Ⅰ. Purpose and Scope The purpose of this study is to examine the human rights violations by security measures and institutionalization measures in the 1970’s, elucidate the structures that perpetuated the atrocities, and find ways to reconcile the past marred by state violence. After the enactment of the Yushin Constitution in the 1970’s, the Park Chung-hee government strengthened its anti-communism drive. The enactment of the Social Safety Act in 1975 marked full-fledged adoption of security measures in Korea’s criminal justice system, and the Ministry of the Interior Directive No. 401 laid the groundwork for the crack down and institutionalization of so-called vagrants. These and other government policies and laws officiated the control mechanism against social outcasts. Security confinement and restriction of residence were abolished with the revision of the Social Safety Act into the Security Surveillance Act. However, “protective surveillance” (Korean equivalent of probation) under the old law survived the revision under a new name, “security surveillance.” The truth-finding and damage compensation for the human rights violations under the Social Safety Act have yet to be achieved. Another important issue regarding “past reconciliation” is the human rights violations by the institutionalization of social outcasts such as vagrants that continued into the 1980’s. The scope of this study includes the security measures taken under the 1975 Social Safety Act, and the institutionalization of social outcasts under the Living Protection Act and the Act on the Prevention of Prostitution, Etc. enacted in 1961, and the Ministry of the Interior Directive No. 410 enacted in 1975. As for security measures, many of those subject to security measures under the Social Safety Act were people punished for collaborating with the enemy during the Korean War. The enforcement of the Social Safety Act branded the so-called “vagrants” as “non-citizens,” when they are victims of the Korean War and the division of the Korean Peninsula. The measures taken under the Act controlled these groups by excluding and isolating them from the society, thereby reinforcing the violent regime that relied on the division of Korea to maintain its legitimacy. As for institutionalization, this study focuses on the crackdown and institutionalization of vagrants, “women requiring protection” under the Act on the Prevention of Prostitution, Etc., and Hansen’s disease patients. Firstly, the group referred to as “vagrants” (“부랑인” in Korean) is a sub-group of lower-class citizens in urban areas that formed during the rapid urbanization of Korea that the 1960’s. The crackdown and institutionalization of these citizens were some of the oppressive means of control that the government at the time relied on to solve urban issues. The use of these measures resulted in widespread human rights violations. Secondly, the scope of “vagrants” to be institutionalized at “protection and guidance centers” and “vocational training centers” under the Act on the Prevention of Prostitution, Etc. was broadly defined, which allowed the government to use the institutionalization measure to control women deemed to fall under the category. In order to understand how gender relations worked in the context of institutionalization measures, this study also analyzed the institutionalization measure under the Act on the Prevention of Prostitution, Etc. Thirdly, Hansen’s disease patients were one of the major groups that were subject to quarantine in the contemporary history of Korea. The category partially crackdown and institutionalization of “vagrant lepers.” They were one of the first groups to be subject to institutionalization. Their experience warrants close investigation as a case of social exclusion not based on behavioral or lifestyle characteristics (vagrants and prostitutes), but based on their diseases. This study elucidates the structure that gave rise to the human rights violations and state violence against these outcast groups, focusing on how criminal justice policies and public order administration work in that context. Through the analysis, this study seeks to clarify the nature of the security measures and institutionalization measures as means of state violence, clarify the state’s responsibility for the human rights violations, and propose policies to discover the truths and restitute damages on the government level. To that end, the author reviewed previous studies and analyzed oral history data. 1) The author analyzed the legal, theoretical, and practical literature on security measures generated around the 1970’s, as well as academic and government literature regarding the status of vagrants, women requiring protection, and Hansen’s disease patients and t he relevant policies. 2) The author used the government’s official statistics to analyze the status and change of institutionalization measures. 3) The author collected and searched for government documents on the implementation of the Social Safety Act and government documents on public order and public health administration. 4) lastly, the author collected and reviewed oral history data of people subject to security measures and institutionalization measures at the National Archive and the National History Compilation Committee. Ⅱ. Human Rights Violation By the Social Safety Act The Social Safety Act, which took effect on July 16, 1975, was enacted under a turbulent political situation in which the government issued a series of emergency measures to suppress any criticism and discussion against the regime. The Social Safety Act allowed the government to impose security confinement, restriction of residence, and protective surveillance. The human rights-violating elements of the Act can be summarized as follows. Firstly, the security measures under the Social Safety Act constituted double punishment by retroactive legislation. In the 1970’s, a total of 2,936 people were subjected to security measures. The majority of them (61.7%) had been convicted for crimes committed during the Korean War between 1950 and 1954, of which 60% were subjected to security measures on account of recidivism risk more than 10 years after serving their sentences. Secondly, the Social Safety Act deprived the criminals of their procedural rights, by allowing the executive branch to impose security measures. By authorizing the executive branch to impose security measures, the Act deprived the criminals of their right to trial by judge, because security measures restrict criminals’ physical freedom and freedom of movement to a level equal to a criminal punishment. In addition, criminals subject to security measures were denied all procedural rights under the Criminal Procedure Act and other laws. Thirdly, there was no provision regarding the determination of recidivism risk, which is one of the requirements for imposing security measures in the first place. As a result, security measure decisions often relied on arbitrary judgements. An analysis of the security measures decisions obtained by the researcher, recidivism risks were analyzed based on the following elements: 1) living environment at the time of the decisions, including family relations, housing security, and economic situation; 2) (for ideological criminals) ideological matters, including whether they changed allegiance to South Korea, or their attitude toward North Korea; 3) personal relationships including families, relatives, and left-wing prisoners; and 4) prior criminal records and behaviors during sentence. The element most frequently mentioned in the decisions was unstable livelihood or poverty, which accounted for 71.9% of the criminals subject to the measures. Housing insecurity was another element considered in regards to living environment, which is also closely associated with poverty. The second most frequently mentioned element was a highly vague one that leaves considerable room for investigators’ subjective decisions: discontent or lack of cooperation toward government policies. The element was mentioned in the decisions for 58.6% of the criminals. Fourthly, the Social Safety Act stipulated the term of a security measure as two years. However, the Act did not limit renewal of security measures. This unlimited renewal meant that a security measure could continue indefinitely. A decision to renew a security measure was mostly made based on vicarious reviews relying on written records. In other words, renewal decisions were made based on surveillance by investigative agencies and security confinement facilities that had been surveying the criminals, without granting the criminals any opportunity to have their arguments heard. Fifthly, criminals subject to security measures received extremely poor treatment, with frequent abuses. The protective surveillance and restriction of residence under the Social Safety Act required periodical reporting by the criminals themselves, on top of the surveillance inherited from the police surveillance during the Japanese Occupation of the Korean Peninsula. People under security confinement received extremely poor treatment that threatened the very lives of the inmates. Pursuant to Article 9 (2) of the Enforcement Decree of the Social Safety Act, security confinement facilities were governed by the Penal Execution Act and operated in the same way as a prison. In addition, under the Regulations on the Class-Based Treatment of Inmates enacted in 1969, security confinement inmates who did not change their allegiance to South Korea were excluded from promotion to higher “inmate classes” and improved treatment associated wit them. In addition, in the 1970’s, the government engaged in full-fledged efforts to “convert” left-wing inmates who did not change their allegiance, which included those incarcerated in security confinement facilities. In addition, abuse and violence at security confinement facilities sometimes claimed the lives of their inmates. Ⅲ. Human Rights Violation By Institutionalization 1. Crackdown and Institutionalization of Vagrants The policies related to vagrants in the 1970’s, unlike their predecessors, widened the scope of “vagrants” subject to crackdown and institutionalization to include a wide range of low-class urban residents. Enacted on December 15, 1975, the Guidelines on the Reporting, Crackdown, Institutionalization, Protection, Relocation, and Follow-Up Management of Vagrants (Ministry of the Interior Directive No. 410) used a comprehensive definition of the term “vagrant,” laying the groundwork for institutionalization of disadvantaged groups. The administration processes regarding vagrants in the 1970’s were closely related to ensuring national security and public order across the society, rather than protection of disadvantaged groups under the Living Protection Act and others. At the implementation level, the crackdown and institutionalization of vagrants were carried out without support from clear legal basis. In addition, many of the institutions where the vagrants were held served other purposes than protecting the vagrants’ livelihood, such as public order, social control, labor mobilization, and for-profit businesses. The human rights violating elements of the institutionalization of vagrants can be summarized as follows. Firstly, the crackdown and institutionalization targeted “vagrants” or “hobos,” which were arbitrary and unclear categories without clear legal basis. The basis for institutionalization measure was not clear, either. In addition, there always existed possibilities of arbitrary exercise of police power, which frequently targeted people outside the “vagrant” category. Secondly, institutionalized persons experienced numerous human rights violations within institutions, including: 1) physical violence and physical/mental injuries; 2) starvation and no access to medical treatment; 3) forced labor; and 4) long-term institutionalization without legal basis. Medium to large-sized institutions were “total institutions” where a large number of inmates ate, slept, and worked under the same schedule. Institutions delegated inmate control to a selected group of inmates, which resulted in military-like practices and rampant violence within the institutions. In addition, vocational training and self-help programs involved disciplining through violence, prolonged working hours, and exploitation. Thirdly, inmates were deprived of opportunities for education and vocational experiences. After their release and return to society, they faced social stigmatization, poverty, and trauma. In other words, human rights violations at vagrant institutions not only took place during crackdowns and institutionalization, but throughout the lives of the institutionalized inmates. Fourthly, the government outsource the operation of the institutions to private entities, who operated without government supervision. This factor was one of the key structural causes of the human rights violations at the institutions. In particular, institutions received supplies and subsidies corresponding to the number of inmates. This poverty relief system incentivized institutions to hold inmates for longer, and reinforce physical control to keep vagrants within the institutions. The crackdown and institutionalization of vagrants were carried out meaningfully considering the boundaries among three categories: 1) persons who committed the crime of “vagrancy” under the Punishment of Minor Offenses Act. Long-term institutionalization of vagrants was justified in the name of protection and welfare, in ways that were never possible under laws for crime control such as the Punishment of Minor Offenses Act. The reliance on categories defined by heterogenous laws was one of the causes of human rights violations at vagrancy institutions. 2. Institutionalization Under the Act on the Prevention of Prostitution, Etc. The protective guidance centers and vocational training centers under the Act on the Prevention of Prostitution, Etc. in the 1960’s and the 1970’s served two purposes: “social purification” outside the institutions, and rehabilitation and self-reliance of the inmates. Both purposes were national and social mandates that the government pursued in the 1960’s and the 1970’s. The institutionalization of social outcasts in that period indicates that the government actively pursued “social purification” before its national-level institutionalization in the 1980’s. Institutions under the Act on the Prevention of Prostitution, Etc. were established for the purpose of social purification through the removal of social evils. Under the Act, the entire category of “women requiring protection” subject to “protective guidance” was associated with a single element: prostitution. In other words, all vagrant women and women who ran away from their homes were associated with prostitution in the context of social control. Women requiring protection were institutionalized not only through police crackdown, but also by recommendations from counselling centers for women. However, it is possible that, in practice, institutionalization through recommendations from counselling centers took the form of police crackdowns. Given the fact that most of the women were institutionalized after counselling at the centers, counselling actually served as preliminary survey before institutionalization. Institutions for women were aimed at assisting with rehabilitation and self-reliance of the inmates. Institution for women had plans for providing vocational education. However, statistics show that the majority of women released from the institutions between 1962 and 1974 returned home rather than finding jobs. It seems that the institutions did not provide sufficient training to achieve self-reliance. Under the Act on the Prevention of Prostitution, Etc., women requiring protection at institutions were objects of correction rather than protection. In other words, the institutions under the Act were closer to correctional facilities. These institutions strictly controlled the inmates’ leave or release from the premises, and the women were not allowed to freely use phones or receive visitors. In addition, the period of institutionalization increased with each institutionalization. For women who previously experienced institutionalization, the institutions and the crackdowns were even more horrifying. Under these circumstances, many women at the institutions tried to escape. These systems were reformed in the 1990’s, especially after the 1995 fire at the Gyeonggi Women’s Technical Training Institution, and the ensuing criticisms about the human rights violations committed by the forced isolation of prostitutes, psychiatric patients, and vagrants from the society. 3. Quarantine of Hansen’s Disease Patients The quarantine of Hansen’s disease patients dates back to the Japanese Occupation of the Korean Peninsula, when the Governor-General of Korea enacted the Decree on the Prevention of Infectious Diseases and the Decree on the Prevention of Leprosy in Joseon. The latter decree contained provisions to control “vagrant lepers,” who were banned from having certain jobs or entering certain places, and sent to the rehabilitation facility in the Sorokdo Island. After Korea’s independence, the United States Forces government and the Korean health authorities continued to crack down on, and institutionalize, vagrant lepers under the decree. The Prevention of Infectious Diseases Act, enacted in 1954, provided for the installation of quarantine facilities for Hansen’s disease patients. The cure for the disease began to be used in Korea in the mid-1940’s, and the 1963 amendment to the Act removed Hansen’s disease patients from the list of people subject to quarantine requirement. However, release from the quarantine facilities were allowed only for patients who tested negative and were able to provide labor. The Enforcement Rules of the Prevention of Infectious Diseases Act enacted on August 19, 1977 stipulated that vagrants and beggars with Hansen’s disease should be quarantined as they pose risks of infection. In the 1970’s, the crackdown of Hansen’s disease patients focused on vagrants with Hansen’s disease. Public health clinics had “leprosy agents” tasked with finding these patients. Patients who tested positive were sent to the Sorokodo island, and those who tested negative were sent to either the island or private institutions for the disabled. The Hanseong Cooperative was founded in 1975, and the government and the Korea Leprosy Control Association transferred the crackdown and forced relocation of vagrant lepers to the Hanseong Cooperative in 1976. In 1970, the government began to change existing institutions for Hansen’s disease patients to institutions accommodating disabled or aged Hansen’s disease patients. As a result, in the 1970’s, Hansen’s disease patients who tested positive for the disease were sent to the National Sorokodo Hospital, while able-bodied patients who tested negative were sent to the settlement on the island. Patients with disabilities and aged patients were sent to private institutions for the disabled. The increased number of Hansen’s disease patients living in the settlement or the society in general may seem to indicate the abolishment of the forced quarantine policy. However, patients who tested positive or were unable to provide labor were still subject to forced quarantine. The institutions for Hansen’s disease patients controlled the inmates with strict discipline and rules, enforced through the “guidance group” consisting of selected Hansen’s disease patients. Hansen’s disease patients were also subject to forced abortion and vasectomy.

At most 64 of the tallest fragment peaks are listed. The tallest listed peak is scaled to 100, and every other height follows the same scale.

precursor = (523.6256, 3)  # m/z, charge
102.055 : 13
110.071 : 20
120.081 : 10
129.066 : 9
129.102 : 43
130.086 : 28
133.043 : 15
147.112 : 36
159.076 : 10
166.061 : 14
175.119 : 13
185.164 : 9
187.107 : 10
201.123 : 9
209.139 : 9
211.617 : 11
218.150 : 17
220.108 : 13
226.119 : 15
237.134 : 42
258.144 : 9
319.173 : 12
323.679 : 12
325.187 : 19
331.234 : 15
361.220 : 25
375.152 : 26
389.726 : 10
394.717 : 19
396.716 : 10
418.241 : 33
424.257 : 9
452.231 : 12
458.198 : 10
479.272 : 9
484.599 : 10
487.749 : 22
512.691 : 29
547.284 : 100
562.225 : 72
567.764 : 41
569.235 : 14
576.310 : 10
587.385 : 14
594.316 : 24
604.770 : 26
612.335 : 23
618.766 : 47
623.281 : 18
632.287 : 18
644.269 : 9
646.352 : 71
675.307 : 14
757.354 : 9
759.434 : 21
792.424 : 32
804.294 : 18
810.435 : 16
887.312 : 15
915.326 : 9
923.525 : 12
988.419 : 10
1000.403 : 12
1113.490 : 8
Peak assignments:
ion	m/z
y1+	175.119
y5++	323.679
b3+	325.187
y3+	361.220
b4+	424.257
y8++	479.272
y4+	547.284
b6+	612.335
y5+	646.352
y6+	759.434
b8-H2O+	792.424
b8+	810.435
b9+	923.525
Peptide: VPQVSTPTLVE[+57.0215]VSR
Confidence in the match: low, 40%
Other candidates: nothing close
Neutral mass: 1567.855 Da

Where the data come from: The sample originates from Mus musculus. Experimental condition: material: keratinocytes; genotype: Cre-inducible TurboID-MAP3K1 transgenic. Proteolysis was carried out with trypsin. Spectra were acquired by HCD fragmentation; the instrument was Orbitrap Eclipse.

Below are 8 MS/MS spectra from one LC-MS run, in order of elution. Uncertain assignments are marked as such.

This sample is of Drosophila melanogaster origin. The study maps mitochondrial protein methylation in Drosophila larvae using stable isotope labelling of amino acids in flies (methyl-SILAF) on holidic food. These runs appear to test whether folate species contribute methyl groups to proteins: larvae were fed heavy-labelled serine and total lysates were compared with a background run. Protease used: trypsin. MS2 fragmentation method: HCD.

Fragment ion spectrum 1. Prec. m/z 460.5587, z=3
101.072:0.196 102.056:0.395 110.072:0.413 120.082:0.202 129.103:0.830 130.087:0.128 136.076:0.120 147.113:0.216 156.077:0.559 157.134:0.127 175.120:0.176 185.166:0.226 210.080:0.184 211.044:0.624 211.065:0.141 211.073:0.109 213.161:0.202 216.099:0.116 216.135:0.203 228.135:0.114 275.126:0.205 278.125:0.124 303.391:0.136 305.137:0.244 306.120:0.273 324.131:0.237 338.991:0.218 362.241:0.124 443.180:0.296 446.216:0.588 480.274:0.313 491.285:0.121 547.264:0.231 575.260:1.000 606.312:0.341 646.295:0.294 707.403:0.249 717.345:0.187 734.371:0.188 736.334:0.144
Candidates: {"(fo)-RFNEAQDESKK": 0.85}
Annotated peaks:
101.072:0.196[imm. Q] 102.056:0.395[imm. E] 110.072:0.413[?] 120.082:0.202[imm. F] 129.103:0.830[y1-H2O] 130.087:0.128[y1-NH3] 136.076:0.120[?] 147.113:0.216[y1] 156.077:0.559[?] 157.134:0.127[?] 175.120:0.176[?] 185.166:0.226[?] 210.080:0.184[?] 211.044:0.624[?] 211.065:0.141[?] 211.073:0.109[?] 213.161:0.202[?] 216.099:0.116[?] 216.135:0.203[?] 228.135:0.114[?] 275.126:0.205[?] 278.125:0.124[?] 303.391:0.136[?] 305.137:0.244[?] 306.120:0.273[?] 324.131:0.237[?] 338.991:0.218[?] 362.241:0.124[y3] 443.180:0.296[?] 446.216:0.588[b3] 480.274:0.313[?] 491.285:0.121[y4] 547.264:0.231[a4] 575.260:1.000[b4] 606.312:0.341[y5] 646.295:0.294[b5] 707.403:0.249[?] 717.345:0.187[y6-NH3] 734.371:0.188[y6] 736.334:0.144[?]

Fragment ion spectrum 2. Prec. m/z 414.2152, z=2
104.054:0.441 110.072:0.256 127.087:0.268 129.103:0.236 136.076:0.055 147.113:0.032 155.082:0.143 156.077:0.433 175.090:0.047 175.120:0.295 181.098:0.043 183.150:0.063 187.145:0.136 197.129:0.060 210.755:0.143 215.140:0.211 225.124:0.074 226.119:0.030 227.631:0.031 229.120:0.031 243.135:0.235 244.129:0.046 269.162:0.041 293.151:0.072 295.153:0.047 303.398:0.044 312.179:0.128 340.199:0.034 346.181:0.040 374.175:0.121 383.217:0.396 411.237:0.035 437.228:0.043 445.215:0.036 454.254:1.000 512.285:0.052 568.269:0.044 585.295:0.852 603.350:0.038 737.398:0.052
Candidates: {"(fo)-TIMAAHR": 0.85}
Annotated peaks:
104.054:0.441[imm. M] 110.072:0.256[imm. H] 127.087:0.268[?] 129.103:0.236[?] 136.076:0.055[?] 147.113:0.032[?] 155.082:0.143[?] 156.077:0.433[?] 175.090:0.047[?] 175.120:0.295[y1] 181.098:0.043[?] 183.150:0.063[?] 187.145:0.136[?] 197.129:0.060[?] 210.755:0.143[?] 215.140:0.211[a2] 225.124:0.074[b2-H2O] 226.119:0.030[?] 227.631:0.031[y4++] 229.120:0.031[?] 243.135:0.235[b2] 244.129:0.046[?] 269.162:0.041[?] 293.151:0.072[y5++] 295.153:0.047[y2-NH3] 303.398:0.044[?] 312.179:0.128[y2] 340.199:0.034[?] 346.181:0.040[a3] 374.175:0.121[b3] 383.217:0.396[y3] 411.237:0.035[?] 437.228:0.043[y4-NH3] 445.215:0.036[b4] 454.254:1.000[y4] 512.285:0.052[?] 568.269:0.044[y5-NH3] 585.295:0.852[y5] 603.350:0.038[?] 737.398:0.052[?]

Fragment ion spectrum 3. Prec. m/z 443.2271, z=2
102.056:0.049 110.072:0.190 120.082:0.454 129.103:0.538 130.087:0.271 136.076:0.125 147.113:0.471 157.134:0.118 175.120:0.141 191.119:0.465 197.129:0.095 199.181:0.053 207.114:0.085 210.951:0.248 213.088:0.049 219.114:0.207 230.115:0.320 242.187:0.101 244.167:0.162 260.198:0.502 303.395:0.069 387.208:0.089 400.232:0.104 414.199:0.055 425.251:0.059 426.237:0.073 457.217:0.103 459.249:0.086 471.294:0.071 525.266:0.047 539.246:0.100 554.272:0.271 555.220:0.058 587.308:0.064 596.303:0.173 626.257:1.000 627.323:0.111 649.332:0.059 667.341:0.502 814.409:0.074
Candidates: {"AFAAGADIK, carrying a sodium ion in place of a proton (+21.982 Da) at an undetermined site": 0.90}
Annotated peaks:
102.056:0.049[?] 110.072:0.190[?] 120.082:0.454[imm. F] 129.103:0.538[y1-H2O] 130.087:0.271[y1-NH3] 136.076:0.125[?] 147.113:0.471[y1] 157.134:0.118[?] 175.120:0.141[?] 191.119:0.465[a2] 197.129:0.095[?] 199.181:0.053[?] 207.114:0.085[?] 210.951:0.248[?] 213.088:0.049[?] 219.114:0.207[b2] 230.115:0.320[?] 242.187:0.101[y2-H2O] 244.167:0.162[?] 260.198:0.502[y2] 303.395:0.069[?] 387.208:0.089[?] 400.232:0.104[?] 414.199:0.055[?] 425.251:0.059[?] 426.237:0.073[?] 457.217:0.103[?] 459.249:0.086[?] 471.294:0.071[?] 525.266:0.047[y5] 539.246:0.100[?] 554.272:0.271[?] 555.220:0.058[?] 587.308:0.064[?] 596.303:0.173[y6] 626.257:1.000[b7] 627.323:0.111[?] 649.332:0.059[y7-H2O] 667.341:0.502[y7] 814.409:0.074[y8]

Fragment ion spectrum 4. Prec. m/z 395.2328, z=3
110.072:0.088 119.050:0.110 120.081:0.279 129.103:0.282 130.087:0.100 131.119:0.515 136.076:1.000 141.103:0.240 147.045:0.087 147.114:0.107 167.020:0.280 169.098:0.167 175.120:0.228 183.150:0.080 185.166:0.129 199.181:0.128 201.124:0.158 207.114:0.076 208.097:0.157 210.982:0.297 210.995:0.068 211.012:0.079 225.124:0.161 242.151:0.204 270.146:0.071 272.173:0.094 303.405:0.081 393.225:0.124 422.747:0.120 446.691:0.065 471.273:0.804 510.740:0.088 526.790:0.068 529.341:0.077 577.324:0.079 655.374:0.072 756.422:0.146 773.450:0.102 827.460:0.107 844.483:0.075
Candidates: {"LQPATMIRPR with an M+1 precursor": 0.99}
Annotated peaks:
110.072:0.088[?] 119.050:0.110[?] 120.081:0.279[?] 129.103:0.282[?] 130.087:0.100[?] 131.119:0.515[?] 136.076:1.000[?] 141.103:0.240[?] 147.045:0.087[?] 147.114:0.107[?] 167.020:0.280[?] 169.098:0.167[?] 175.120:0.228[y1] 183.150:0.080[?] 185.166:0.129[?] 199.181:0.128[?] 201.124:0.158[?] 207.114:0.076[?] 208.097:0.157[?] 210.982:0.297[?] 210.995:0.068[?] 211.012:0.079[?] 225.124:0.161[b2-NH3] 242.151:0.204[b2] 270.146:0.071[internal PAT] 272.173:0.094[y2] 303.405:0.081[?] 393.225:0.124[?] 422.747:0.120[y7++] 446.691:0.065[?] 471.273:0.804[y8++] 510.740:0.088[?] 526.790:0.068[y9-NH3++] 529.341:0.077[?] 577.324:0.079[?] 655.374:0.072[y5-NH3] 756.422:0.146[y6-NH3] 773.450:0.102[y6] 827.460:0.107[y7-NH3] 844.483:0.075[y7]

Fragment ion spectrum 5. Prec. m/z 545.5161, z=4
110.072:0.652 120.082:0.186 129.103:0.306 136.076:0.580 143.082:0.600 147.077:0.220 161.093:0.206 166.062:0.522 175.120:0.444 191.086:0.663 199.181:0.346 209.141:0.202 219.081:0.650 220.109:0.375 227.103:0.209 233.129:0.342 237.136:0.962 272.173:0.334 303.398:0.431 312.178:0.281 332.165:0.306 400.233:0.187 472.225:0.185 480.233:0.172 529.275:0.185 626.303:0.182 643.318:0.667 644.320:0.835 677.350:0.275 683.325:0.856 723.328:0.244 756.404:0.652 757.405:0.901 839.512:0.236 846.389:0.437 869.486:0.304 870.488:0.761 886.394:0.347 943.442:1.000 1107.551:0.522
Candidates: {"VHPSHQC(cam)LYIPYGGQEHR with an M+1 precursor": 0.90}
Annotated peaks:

Jin Yu